Biotech is a very crowded investment space with 11 ETFs already in existence. The top two-IBB (iShares NASDAQ Biotechnology ETF) and XBI (SPDR S&P BIOTECH ETF) are issued by BlackRock and StateStree in 2001 and 2006, with $7.86 billion and $3.06 billion AuM respectively. PBE, PowerShares Dynamic Biotechnology & Genome Portfolio was marketed to the market by Invesco PowerShare in 2005, now has obtained $230.56 million assets.
IBB tracks NASDAQ Biotechnology Index, designed to find a set of securities listed on The NASDAQ Stock Market® (NASDAQ®) that are classified as either biotechnology or pharmaceutical according to the Industry Classification Benchmark (ICB). XBI certainly tracks S&P Biotechnology Select Industry Index, derived from GICS biotech sector. Compared to IBB, which is comprised of both biotech and pharmaceutical sectors, XBI is a pure biotech play tilting toward mid and small market sized companies. IBB has another downside as its universe is limited by NASDAQ listed so the fund may miss opportunities in companies traded on the other stock exchanges.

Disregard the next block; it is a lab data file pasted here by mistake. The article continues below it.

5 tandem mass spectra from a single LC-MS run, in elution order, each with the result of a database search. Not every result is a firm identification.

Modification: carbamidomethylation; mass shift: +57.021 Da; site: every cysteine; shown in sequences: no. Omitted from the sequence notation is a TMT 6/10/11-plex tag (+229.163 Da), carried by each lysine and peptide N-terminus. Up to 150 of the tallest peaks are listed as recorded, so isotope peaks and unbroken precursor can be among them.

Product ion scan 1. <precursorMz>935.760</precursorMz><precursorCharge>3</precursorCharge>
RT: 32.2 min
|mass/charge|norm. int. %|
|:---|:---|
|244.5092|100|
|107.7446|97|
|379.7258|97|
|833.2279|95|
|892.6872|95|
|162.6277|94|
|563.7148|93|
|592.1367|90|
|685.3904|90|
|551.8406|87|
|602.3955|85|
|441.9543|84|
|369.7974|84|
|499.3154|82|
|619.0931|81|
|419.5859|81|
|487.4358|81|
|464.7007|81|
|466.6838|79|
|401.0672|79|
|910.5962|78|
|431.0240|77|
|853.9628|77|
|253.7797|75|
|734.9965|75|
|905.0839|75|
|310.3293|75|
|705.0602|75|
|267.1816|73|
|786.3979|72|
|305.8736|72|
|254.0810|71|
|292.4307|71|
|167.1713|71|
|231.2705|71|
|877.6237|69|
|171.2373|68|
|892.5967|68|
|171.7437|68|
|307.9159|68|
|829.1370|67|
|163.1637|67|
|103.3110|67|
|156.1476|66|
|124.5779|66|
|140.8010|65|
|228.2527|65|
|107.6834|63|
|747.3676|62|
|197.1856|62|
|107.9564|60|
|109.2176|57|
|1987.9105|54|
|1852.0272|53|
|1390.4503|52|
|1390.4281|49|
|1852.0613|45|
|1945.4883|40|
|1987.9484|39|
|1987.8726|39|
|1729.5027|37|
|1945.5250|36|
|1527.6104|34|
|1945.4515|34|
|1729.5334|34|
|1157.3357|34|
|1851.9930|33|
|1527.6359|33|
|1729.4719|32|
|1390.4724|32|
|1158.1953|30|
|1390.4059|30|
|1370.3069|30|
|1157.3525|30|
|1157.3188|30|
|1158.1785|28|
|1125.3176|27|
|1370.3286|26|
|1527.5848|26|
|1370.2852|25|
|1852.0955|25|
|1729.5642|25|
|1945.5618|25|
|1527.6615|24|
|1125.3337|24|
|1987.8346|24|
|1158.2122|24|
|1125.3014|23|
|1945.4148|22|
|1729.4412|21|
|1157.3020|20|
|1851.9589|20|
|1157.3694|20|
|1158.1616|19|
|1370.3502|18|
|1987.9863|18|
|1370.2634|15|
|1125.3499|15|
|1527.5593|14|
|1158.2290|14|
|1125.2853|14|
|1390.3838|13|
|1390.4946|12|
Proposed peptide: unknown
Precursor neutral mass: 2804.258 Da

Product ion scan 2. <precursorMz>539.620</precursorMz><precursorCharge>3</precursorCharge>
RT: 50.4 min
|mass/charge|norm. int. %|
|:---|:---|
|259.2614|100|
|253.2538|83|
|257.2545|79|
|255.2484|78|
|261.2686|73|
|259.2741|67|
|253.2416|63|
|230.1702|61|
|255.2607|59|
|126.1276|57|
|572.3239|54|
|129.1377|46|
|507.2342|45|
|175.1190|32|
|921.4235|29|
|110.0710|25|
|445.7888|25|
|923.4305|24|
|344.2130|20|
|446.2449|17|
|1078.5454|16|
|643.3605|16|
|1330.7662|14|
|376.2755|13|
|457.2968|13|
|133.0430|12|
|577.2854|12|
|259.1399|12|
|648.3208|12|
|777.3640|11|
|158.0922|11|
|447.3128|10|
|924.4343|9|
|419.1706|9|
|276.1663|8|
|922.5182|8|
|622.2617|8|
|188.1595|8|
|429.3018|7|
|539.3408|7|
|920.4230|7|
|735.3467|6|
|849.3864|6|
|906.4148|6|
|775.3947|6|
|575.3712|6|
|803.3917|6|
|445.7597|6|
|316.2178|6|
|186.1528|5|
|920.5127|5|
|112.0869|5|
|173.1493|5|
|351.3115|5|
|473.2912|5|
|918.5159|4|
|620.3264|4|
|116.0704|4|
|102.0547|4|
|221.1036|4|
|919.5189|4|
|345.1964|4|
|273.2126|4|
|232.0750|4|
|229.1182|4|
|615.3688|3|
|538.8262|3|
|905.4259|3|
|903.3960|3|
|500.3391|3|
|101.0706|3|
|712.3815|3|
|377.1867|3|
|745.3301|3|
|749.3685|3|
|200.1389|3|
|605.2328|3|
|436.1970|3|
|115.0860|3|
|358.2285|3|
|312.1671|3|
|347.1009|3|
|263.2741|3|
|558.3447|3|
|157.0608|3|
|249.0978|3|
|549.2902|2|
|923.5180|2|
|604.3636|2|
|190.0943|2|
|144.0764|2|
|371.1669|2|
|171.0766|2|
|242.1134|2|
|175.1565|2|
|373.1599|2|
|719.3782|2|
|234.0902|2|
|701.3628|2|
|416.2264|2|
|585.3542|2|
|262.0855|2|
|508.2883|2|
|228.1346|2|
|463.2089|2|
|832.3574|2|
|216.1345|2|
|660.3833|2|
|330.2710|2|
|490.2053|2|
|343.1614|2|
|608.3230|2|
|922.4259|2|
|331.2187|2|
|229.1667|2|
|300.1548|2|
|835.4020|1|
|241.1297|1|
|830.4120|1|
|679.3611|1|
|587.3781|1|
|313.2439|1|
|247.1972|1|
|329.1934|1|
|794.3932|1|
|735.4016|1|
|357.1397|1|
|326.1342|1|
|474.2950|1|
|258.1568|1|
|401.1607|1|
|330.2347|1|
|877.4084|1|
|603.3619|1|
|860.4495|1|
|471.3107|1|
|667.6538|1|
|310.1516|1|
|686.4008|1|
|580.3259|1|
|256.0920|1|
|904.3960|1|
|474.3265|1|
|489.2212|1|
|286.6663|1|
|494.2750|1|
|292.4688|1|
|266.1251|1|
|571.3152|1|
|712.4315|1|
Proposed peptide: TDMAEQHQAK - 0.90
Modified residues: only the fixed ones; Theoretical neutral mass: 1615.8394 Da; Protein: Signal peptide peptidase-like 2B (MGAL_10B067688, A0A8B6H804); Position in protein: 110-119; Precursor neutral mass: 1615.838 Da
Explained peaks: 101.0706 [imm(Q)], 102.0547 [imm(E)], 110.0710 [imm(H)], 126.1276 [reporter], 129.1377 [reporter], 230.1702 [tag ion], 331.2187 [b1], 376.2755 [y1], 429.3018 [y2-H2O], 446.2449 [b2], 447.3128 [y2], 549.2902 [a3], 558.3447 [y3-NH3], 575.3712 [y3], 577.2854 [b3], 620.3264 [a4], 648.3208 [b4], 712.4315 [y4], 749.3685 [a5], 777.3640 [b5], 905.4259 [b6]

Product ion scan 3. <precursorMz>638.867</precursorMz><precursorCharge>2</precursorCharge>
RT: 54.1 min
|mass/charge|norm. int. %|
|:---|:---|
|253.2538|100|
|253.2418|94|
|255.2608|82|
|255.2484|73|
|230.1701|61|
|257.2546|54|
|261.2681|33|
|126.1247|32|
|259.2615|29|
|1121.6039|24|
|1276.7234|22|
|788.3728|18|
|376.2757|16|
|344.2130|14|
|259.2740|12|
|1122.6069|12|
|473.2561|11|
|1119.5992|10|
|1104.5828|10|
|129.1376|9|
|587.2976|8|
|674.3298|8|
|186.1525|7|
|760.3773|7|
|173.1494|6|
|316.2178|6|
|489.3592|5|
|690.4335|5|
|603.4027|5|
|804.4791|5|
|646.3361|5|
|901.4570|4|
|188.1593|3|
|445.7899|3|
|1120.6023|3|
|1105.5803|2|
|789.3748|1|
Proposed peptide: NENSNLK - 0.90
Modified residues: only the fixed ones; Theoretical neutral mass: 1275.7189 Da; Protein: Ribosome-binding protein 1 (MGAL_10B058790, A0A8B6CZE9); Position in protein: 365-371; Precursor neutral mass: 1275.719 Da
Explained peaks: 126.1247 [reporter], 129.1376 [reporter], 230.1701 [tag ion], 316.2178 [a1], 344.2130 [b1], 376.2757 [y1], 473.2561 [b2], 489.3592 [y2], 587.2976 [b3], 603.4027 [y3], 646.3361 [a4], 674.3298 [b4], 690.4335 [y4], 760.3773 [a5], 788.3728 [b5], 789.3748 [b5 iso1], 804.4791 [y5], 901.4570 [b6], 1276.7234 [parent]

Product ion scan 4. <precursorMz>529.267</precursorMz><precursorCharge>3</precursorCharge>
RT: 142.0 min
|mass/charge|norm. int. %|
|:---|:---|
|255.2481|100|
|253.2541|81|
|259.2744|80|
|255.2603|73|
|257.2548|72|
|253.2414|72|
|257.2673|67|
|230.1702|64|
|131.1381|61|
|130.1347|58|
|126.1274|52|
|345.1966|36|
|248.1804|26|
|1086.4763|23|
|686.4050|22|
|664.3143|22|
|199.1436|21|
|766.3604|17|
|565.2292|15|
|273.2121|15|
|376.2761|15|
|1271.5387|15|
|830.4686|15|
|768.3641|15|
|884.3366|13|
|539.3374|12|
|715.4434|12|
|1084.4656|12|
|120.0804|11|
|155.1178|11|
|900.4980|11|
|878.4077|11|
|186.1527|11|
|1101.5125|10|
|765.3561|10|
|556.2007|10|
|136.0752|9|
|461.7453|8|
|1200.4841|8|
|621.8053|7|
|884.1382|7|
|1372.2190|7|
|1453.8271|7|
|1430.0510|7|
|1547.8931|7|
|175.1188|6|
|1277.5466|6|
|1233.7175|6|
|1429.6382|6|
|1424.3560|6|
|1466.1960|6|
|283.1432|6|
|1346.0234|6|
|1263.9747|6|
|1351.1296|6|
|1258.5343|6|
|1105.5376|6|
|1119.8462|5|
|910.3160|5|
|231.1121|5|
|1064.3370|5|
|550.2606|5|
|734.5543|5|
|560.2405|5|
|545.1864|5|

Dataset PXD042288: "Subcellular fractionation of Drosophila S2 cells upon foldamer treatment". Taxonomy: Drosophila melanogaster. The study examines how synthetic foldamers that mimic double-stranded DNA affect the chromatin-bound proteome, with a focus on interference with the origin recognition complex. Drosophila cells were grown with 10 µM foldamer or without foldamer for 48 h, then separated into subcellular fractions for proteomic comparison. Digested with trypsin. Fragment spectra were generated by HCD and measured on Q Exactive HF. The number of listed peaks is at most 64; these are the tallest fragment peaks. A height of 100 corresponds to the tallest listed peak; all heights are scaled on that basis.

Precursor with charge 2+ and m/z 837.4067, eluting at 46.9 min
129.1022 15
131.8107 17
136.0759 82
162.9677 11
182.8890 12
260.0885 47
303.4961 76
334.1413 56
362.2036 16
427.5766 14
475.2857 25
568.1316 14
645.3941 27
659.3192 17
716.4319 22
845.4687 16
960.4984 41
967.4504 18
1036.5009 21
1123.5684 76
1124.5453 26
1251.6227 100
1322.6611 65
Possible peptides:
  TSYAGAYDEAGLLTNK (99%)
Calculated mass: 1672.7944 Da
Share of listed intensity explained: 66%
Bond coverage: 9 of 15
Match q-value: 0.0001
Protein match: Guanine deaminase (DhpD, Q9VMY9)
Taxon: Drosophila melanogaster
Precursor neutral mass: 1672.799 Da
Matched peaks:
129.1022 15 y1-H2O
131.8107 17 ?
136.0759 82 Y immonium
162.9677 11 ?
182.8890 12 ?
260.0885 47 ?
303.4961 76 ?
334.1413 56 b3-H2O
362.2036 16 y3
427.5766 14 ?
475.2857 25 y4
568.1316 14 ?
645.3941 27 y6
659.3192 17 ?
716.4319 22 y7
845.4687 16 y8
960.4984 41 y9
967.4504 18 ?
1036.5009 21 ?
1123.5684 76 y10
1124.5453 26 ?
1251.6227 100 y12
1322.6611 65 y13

The PowerShares Dynamic Biotechnology & Genome Portfolio ETF, PBE, tracks Dynamic Biotechnology & Genome Intellidex, an equal-weighted index of companies principally engaged in biotechnology and genetic engineering, derived from FactSet Revere Hierarchy system. PBE differs substantially from other biotech ETFs. Only about 1/2 of its holdings overlap those of the TR biotech benchmark. Moreover, far from a plain-vanilla approach, PBE’s underlying index uses a multifactor system (fundamental and technical factors) to select stocks and a tiered equal-weighting system to construct its portfolio. PBE is one of the least liquid biotech ETFs but since Biotech is quite a liquid segment, investors won’t be restricted by its relative wider spread.
Let’s take a look at their performances. Apparently, Biotech sector substantially outperformed all other sectors and benchmark proxied by the S&P 500. Among them, IBB is far ahead.